Food News

Downtown Businesses Prepare for Election Day ‘Just in Case’

La Tarte Tropézienne in downtown Dallas
La Tarte Tropézienne in downtown Dallas Taylor Adams
Over the weekend, some more facades of businesses downtown were boarded up. It's not an unfamiliar sight at this point after the riots last summer, but now more businesses have glass covered in preparation for Election Day.

Jan Marien, co-owner of La Tarte Tropézienne on Main Street, says he was called to a meeting with the Headington group Monday, when tenant businesses in Headington properties were given with the week’s plan.

“They don’t really expect anything to happen, but then on the other hand, they will be ready for whatever happens, so they will have armed security guards and they will be ready to board up the stores and the storefront and hotel if needed,” Marien said.

Headington Cos. could not be reached for comment Monday.


“I’m not too concerned to be honest. I really do not know what to expect,” Marien said. “We’ve been kind of … brainstorming what scenario could happen. Other than maybe isolated incidents, I don’t really see a big protest or anything going on. Now that being said, nobody knows, so it’s better to be ready just in case.”

Other businesses downtown have different looks today: Twisted Trompo on Commerce Street was boarded by Saturday — a manager there tells us it was the call of Metropolitan Condominiums, which is the building Twisted sits in.

"It's in preparation of any potential civil unrest," said Noel Rodriguez, a manager at the Metropolitan. "We just don't know what will happen. I hope all of this effort is for nothing."

click to enlarge The Metropolitan started boarding up the first floor Saturday before Election Day. - TAYLOR ADAMS
The Metropolitan started boarding up the first floor Saturday before Election Day.
Taylor Adams
The Observer reached out to other businesses that were boarded up by midday Monday, but some owners didn’t want to talk. One business took precautions, but the proprietor responded with, “Nothing to talk about, it is short and temporary.”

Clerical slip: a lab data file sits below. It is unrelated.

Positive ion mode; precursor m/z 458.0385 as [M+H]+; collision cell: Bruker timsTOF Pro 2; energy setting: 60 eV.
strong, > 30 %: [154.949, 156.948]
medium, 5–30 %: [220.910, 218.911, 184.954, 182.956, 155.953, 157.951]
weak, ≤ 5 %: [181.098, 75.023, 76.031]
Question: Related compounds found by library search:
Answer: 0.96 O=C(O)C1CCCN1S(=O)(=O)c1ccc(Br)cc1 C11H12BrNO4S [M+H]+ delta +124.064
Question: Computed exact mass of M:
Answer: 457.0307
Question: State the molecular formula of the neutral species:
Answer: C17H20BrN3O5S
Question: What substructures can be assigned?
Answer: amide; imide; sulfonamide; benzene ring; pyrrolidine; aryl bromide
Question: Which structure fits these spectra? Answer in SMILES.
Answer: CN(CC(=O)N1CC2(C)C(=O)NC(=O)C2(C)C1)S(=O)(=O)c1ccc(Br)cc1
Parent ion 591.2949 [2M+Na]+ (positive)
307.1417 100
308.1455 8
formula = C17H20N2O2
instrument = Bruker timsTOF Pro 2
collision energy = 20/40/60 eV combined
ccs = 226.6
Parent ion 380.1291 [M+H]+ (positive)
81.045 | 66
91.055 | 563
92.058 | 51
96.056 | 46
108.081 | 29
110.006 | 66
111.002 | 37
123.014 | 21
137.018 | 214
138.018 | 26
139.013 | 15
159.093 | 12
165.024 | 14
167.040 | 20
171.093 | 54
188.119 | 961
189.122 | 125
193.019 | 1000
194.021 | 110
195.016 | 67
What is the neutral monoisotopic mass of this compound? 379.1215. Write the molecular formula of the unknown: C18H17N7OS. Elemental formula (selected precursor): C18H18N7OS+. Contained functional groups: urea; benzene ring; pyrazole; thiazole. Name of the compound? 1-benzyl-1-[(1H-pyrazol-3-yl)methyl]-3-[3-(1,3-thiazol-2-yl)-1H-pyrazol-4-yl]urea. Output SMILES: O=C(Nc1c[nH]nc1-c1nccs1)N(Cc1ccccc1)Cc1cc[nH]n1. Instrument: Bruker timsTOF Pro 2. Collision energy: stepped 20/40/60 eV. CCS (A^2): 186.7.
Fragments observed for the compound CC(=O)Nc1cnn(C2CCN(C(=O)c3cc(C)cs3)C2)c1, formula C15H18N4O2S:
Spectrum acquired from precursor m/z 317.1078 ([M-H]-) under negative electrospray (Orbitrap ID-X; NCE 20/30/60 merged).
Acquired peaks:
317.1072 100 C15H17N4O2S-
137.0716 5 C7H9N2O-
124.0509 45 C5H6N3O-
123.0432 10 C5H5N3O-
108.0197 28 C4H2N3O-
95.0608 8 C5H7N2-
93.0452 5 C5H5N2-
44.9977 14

Kourtny Garrett, president and CEO of Downtown Dallas Inc., said she understands some may feel the need to prepare from their experiences in May, but the organization is encouraging businesses to not board up yet and simply stay on alert.

“Since then [May], we have all worked so hard to reopen downtown. ... We have worked hard to reopen and maintain confidence in the market,” she said. “We’re asking that businesses are not boarding or barricading just yet until we have ... reasons to do so.”

DDI works directly with law enforcement: If there is any threat, the organization sends it to business owners as well as social media.

“The educated prediction is that we will have a peaceful Election Day here in Dallas,” Garrett said.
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Taylor Adams has written about the restaurant industry for the Dallas Observer since 2016. Now the Observer's food editor, she attended Southern Methodist University before covering local news at The Dallas Morning News.